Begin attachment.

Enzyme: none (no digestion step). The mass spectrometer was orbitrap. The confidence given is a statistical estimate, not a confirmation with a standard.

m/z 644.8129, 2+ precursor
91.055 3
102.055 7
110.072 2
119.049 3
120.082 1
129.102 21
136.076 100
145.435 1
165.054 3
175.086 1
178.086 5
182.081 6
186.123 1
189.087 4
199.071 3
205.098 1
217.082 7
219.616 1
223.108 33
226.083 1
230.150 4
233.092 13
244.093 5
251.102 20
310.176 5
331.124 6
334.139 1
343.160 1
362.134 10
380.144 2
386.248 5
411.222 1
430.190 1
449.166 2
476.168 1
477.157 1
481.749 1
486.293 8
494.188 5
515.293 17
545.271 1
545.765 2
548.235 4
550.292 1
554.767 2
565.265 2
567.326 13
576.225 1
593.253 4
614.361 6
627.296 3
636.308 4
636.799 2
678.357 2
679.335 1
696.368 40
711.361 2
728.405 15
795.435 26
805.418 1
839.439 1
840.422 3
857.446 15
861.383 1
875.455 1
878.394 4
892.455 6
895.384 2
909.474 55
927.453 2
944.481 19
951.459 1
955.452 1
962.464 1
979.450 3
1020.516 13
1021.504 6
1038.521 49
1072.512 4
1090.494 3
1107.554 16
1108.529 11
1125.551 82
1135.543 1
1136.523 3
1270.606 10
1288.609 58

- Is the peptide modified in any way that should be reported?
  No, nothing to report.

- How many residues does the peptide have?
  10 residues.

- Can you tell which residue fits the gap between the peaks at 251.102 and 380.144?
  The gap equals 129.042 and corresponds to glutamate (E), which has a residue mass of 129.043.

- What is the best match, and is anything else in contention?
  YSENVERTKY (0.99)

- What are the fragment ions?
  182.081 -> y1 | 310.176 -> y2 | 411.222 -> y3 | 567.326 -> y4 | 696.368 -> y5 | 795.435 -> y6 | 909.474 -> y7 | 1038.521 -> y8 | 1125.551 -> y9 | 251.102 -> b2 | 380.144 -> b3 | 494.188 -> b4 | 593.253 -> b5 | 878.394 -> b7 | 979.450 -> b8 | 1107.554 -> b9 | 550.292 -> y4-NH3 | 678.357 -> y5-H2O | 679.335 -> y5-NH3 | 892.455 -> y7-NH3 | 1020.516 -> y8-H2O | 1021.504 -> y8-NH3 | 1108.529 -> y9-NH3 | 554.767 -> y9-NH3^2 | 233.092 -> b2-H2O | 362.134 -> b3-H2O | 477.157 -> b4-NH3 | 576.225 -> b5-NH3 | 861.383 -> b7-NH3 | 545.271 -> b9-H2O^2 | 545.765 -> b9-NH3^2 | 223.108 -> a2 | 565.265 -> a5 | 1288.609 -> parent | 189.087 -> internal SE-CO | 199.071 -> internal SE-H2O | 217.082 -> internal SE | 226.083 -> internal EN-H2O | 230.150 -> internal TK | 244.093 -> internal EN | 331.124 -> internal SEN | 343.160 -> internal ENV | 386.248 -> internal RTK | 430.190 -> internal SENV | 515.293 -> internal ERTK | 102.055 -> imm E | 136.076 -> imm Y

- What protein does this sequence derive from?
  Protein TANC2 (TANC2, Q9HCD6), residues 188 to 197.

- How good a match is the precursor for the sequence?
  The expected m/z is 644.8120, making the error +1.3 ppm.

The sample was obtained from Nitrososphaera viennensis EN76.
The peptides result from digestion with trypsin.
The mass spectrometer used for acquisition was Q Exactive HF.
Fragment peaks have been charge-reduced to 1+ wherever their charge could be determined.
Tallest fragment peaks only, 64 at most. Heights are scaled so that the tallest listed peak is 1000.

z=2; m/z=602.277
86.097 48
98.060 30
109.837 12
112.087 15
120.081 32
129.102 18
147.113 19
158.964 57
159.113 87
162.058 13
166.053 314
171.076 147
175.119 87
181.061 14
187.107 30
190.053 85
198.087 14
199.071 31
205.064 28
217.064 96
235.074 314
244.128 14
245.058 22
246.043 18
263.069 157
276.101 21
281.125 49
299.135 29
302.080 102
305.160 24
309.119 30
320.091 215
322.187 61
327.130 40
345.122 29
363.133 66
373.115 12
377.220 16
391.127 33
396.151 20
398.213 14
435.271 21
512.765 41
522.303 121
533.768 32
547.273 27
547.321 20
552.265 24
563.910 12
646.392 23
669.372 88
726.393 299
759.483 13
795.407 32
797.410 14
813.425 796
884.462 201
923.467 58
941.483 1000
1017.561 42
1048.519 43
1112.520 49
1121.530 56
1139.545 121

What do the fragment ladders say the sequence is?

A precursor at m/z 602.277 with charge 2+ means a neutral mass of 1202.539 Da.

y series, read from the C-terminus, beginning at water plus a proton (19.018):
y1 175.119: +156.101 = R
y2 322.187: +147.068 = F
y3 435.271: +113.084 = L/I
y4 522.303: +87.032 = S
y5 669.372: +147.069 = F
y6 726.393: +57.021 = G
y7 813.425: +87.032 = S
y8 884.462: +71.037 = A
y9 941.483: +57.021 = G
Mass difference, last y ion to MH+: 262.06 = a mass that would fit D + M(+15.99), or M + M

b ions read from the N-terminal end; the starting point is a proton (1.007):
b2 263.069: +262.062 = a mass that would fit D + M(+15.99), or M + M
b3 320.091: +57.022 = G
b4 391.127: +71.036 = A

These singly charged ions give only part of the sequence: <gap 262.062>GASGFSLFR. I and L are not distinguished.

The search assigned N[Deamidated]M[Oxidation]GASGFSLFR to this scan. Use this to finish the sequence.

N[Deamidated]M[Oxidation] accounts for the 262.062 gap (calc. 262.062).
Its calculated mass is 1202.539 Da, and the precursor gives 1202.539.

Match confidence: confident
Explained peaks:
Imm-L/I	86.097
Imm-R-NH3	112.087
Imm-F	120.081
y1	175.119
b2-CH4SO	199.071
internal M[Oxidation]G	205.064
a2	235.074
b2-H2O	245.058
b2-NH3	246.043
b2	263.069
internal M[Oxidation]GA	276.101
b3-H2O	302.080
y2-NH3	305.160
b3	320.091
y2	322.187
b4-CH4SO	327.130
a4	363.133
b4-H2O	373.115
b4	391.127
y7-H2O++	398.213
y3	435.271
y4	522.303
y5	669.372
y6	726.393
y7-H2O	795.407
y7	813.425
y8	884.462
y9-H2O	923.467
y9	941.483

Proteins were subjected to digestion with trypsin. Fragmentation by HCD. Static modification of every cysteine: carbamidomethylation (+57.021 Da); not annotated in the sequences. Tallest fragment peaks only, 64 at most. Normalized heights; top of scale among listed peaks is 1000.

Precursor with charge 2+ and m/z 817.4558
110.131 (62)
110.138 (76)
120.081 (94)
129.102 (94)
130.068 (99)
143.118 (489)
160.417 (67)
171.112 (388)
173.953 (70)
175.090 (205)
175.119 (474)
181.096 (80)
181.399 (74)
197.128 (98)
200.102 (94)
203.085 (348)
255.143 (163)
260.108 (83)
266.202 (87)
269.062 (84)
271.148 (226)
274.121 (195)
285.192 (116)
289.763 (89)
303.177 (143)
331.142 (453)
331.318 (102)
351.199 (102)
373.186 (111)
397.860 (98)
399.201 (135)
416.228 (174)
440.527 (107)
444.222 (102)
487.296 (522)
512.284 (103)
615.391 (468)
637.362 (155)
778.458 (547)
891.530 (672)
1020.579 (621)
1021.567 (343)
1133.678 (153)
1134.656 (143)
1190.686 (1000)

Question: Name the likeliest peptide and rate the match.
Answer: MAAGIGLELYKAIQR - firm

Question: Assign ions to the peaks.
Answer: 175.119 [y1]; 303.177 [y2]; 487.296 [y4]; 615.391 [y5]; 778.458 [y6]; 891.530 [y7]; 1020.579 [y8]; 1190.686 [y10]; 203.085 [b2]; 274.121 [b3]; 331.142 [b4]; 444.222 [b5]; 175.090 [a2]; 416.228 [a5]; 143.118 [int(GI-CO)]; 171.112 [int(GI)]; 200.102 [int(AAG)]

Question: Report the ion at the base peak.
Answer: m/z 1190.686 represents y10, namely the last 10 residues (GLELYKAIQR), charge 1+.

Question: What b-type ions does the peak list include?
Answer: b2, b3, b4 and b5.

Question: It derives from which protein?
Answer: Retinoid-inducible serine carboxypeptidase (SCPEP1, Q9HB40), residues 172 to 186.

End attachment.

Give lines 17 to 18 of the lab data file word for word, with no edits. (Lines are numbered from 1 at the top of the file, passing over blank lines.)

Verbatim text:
199.071 3
205.098 1